Audi Q2 35 TFSI: long-term test review
Final report: our Audi Q2 is a hit with the family, but options make it quite pricey
Our Audi Q2 doesn’t come cheap, but strip away the costly options and the facelifted small SUV is a great all-rounder. It’s deceptively big on the inside and feels like a premium product.
- Mileage: 3,113
- Economy: 34.0mpg
Car makers are always looking for new ways to get customers to part with their cash. While the list price of a new car may initially look appealing, a quick dip into the options list can rapidly add hundreds, if not thousands of pounds to the price you’ll pay.
The Audi Q2 that we’re running on our fleet is a prime example of this. The 35 TFSI S line S tronic model costs £31,870; however, you’ll need far deeper pockets to afford the car you see, because it has almost £10,000 worth of options.
Yes, I really did say £10,000. A total price of £40,025 means it’s more expensive than the range-topping SQ2 (£40,015), which has lots of kit as standard and more power.
So how many of these options do you actually need? The dual-zone climate control (£550) has been one of the more useful, because I like my side of the car to be slightly cooler than my wife does in the passenger seat. I was initially confused by the lack of a ‘sync’ button, but Auto Express readers Graham Hailes and Richard Osborne both got in touch to say that the temperatures can be synced by pressing and holding the ‘auto’ button for two seconds.
While this works (and I probably should have read the manual), it’s the first Audi I’ve encountered without a sync button and I’m still not entirely sure why it doesn’t have it.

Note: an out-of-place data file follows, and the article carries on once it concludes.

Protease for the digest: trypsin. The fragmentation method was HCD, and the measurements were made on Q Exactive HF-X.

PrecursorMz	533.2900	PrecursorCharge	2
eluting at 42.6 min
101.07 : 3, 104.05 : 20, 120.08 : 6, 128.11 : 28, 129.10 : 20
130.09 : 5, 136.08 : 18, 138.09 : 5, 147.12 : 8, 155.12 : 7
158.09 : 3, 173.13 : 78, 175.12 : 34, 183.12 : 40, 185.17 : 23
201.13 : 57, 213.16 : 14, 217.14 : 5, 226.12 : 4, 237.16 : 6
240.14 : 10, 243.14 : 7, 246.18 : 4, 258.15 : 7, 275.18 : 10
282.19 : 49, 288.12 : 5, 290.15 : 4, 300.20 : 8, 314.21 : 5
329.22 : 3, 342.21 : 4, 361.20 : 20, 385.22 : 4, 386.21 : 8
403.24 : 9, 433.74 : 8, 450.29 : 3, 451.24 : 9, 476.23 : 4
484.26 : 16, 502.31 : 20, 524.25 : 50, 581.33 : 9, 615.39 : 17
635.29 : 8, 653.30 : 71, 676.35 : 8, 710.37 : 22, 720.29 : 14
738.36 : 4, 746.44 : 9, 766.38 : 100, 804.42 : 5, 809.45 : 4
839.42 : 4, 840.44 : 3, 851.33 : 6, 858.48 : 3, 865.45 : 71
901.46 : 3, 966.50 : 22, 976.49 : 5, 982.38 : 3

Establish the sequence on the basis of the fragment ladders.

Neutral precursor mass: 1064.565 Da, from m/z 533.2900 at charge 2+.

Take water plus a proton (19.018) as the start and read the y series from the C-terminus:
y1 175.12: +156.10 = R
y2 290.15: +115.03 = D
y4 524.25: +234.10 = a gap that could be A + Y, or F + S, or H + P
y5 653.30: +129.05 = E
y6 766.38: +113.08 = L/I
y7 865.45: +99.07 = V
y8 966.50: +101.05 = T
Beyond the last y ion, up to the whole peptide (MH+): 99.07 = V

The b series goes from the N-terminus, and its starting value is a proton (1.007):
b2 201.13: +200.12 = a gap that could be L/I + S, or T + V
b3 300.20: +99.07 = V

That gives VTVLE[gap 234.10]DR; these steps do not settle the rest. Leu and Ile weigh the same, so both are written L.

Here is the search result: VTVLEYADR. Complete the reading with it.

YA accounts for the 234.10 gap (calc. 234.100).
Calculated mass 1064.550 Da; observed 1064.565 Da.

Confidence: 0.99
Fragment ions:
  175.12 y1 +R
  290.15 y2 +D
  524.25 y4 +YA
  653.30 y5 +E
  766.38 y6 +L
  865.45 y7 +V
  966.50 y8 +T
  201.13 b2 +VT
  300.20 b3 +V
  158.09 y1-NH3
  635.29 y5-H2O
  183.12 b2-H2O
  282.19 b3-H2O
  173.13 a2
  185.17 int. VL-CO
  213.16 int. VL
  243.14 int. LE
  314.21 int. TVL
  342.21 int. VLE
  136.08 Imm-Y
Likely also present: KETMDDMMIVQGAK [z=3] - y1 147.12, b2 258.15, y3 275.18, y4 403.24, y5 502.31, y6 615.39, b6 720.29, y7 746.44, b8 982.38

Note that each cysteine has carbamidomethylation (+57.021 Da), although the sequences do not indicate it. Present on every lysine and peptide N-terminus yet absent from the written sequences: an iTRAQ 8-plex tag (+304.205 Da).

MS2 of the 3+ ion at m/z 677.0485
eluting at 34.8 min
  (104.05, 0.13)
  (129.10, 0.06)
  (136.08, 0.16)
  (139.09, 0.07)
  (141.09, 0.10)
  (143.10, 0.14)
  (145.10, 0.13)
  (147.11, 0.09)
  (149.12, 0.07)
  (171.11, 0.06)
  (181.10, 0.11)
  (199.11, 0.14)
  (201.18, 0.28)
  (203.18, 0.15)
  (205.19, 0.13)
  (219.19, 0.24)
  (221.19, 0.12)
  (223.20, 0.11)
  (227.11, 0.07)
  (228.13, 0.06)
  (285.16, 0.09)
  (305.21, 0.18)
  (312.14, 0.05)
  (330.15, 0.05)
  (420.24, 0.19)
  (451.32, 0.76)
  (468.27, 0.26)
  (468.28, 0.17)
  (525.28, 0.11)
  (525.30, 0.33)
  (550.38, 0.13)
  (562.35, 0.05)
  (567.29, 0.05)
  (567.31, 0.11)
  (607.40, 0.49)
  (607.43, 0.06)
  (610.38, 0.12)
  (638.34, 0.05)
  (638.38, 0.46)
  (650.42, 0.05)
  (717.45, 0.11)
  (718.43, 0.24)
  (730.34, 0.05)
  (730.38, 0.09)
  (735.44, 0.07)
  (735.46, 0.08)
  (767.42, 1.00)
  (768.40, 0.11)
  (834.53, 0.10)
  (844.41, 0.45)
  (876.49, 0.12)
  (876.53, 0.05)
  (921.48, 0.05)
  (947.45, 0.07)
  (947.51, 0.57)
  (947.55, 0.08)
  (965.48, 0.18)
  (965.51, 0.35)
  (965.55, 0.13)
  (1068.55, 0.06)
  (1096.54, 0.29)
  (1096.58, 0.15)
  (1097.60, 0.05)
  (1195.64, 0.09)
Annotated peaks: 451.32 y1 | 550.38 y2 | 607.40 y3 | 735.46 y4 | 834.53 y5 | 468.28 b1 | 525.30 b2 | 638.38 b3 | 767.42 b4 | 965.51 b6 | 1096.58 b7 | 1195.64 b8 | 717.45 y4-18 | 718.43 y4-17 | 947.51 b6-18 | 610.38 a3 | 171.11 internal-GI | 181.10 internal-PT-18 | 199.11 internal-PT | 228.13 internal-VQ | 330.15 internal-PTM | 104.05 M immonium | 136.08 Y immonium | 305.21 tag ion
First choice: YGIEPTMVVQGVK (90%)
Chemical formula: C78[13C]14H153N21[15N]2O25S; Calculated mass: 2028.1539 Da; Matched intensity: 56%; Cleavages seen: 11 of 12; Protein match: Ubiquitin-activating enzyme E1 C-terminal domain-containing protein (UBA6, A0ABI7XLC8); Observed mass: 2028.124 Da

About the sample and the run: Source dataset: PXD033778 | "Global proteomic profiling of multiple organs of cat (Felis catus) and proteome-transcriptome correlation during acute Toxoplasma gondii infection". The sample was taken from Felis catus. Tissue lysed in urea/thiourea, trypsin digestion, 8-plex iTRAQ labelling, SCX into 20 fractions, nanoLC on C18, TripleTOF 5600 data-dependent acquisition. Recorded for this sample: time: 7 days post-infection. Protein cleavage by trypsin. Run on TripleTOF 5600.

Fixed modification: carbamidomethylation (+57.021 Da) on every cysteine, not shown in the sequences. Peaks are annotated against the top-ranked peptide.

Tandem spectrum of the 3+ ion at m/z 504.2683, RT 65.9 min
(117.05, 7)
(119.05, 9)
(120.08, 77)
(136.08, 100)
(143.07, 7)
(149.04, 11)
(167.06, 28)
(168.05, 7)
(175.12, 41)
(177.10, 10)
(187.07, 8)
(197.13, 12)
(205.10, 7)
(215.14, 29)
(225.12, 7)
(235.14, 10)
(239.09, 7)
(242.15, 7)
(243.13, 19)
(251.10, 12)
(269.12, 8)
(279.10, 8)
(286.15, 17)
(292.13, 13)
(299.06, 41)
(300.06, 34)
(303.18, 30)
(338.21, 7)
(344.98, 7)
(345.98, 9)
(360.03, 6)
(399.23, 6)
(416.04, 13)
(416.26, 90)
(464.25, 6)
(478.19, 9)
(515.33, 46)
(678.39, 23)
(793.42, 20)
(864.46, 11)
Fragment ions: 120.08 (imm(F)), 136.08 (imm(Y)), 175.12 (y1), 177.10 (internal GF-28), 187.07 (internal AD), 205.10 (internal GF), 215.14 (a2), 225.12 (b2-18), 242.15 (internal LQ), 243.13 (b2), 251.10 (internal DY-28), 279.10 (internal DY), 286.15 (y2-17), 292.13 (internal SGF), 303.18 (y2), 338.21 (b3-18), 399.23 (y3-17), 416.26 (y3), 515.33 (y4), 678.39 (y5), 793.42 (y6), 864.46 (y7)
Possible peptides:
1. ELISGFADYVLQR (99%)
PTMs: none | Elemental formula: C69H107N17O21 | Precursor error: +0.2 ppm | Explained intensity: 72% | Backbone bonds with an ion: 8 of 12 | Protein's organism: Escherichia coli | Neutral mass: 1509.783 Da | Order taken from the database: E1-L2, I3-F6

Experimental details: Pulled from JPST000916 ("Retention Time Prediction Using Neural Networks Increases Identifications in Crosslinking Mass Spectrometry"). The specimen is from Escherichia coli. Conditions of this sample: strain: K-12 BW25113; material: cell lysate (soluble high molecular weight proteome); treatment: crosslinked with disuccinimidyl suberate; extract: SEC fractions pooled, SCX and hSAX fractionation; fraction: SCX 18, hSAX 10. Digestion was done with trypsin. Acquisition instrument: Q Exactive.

The panoramic glass sunroof (£875) has also been a hit with the family, because it lets so much more light into the cabin, and my son loves it when it’s open on a warm day.
The heated front seats (£310), Bang & Olufsen sound system (£790) and wireless charging tray (£200) have all been well used and are arguably worth the extra cash.
Yet the 19-inch matt titanium alloy wheels (£1,250) are the most expensive option and they have been less positive. They look great – especially with red brake calipers – and I can see the appeal, but they really do harm the ride, and the narrow sidewall means you have to be extra careful when parking near a kerb. Those looking for a comfortable family cruiser would be far better off sticking with the S line’s standard 17-inch wheels.
There are too many options to mention here and I haven’t really had a chance to make use of them all. Admittedly the Q2 has only been with me for less than six months, but if I haven’t used a feature in that time, I am doubtful as to whether I ever would.
Despite the car’s hefty price tag, it’s been a successful member of the fleet and has surprised me in many ways. From the outside it doesn’t look that big, but its size is deceptive, and I found the cabin space more than enough for a family with two small children. The boot can take a large buggy with room to spare for some bags, while the flat floor means it’s easy to take larger items in and out. There’s also a cargo net for securing any fragile articles that might rattle around, plus the powered tailgate (standard on all Q2 models) is a useful feature.
The 1.5-litre engine and automatic gearbox are a great combination for relaxed city driving, but still provide decent punch if you need a burst of acceleration. The Q2 handles well for a small SUV, and you can have some fun with it on a twisty road without feeling it’s out of its comfort zone.
The fuel economy could probably be improved with some longer motorway journeys, but considering I’ve been limited to mainly local trips around town, I wasn’t disappointed with a return of 34.0mpg. In fact, Auto Express reader Graham Hailes mentioned that he was averaging around 42mpg from his identical 35 TFSI S tronic, so there’s definitely scope for a better return from the pumps.
Audi Q2 35 TFSI: first report
The facelifted version of the popular Audi Q2 SUV is proving to be a hit
- Mileage: 2,540
- Economy: 33.5mpg
Audi is leading the way when it comes to a large portfolio; indeed, the German brand now boasts a range of almost 60 different models. Regardless of the type of car you want, there will be an Audi in that class trying to attract your attention. And, if there’s not, chances are there will be one coming along shortly.